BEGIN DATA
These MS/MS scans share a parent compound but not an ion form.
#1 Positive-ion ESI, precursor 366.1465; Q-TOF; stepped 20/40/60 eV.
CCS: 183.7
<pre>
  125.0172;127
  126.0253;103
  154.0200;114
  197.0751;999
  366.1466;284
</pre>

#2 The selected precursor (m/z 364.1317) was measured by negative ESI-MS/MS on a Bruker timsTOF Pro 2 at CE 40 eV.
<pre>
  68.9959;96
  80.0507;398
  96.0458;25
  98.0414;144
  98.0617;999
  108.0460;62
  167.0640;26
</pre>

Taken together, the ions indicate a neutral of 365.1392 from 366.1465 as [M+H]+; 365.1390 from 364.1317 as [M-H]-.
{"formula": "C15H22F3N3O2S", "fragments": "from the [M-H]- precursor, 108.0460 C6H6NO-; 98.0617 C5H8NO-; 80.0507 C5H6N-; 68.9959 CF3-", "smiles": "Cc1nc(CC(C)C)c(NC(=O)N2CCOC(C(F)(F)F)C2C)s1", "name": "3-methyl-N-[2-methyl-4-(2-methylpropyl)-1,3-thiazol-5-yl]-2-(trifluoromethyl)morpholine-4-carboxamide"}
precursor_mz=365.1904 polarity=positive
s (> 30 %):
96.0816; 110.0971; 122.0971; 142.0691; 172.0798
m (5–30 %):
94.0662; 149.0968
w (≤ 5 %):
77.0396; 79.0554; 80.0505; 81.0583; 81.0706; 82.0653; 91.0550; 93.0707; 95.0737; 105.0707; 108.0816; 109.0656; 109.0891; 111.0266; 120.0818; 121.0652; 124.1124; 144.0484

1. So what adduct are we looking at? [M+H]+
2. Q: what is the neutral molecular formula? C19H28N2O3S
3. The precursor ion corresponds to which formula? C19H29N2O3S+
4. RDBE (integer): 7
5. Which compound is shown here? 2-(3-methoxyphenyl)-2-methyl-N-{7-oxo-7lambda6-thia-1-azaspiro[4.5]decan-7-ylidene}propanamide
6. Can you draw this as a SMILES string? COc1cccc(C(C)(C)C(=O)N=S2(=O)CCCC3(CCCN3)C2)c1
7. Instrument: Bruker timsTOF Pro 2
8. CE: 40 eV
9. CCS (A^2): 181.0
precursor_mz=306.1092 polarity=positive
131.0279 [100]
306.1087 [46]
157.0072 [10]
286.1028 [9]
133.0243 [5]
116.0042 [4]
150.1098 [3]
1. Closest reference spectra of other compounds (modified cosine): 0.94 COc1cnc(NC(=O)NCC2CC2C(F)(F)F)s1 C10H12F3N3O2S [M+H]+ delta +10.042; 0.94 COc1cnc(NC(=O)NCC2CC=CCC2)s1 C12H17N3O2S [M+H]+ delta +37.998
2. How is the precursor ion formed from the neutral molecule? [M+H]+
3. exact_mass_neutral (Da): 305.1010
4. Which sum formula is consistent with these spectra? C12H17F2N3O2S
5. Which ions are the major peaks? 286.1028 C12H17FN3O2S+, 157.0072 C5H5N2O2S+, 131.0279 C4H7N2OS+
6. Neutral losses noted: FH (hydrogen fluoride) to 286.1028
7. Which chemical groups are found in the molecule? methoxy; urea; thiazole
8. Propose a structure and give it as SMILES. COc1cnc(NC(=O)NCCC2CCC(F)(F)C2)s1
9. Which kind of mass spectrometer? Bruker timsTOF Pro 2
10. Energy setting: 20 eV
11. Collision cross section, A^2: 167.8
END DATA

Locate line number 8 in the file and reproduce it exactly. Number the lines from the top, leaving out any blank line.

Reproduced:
  197.0751;999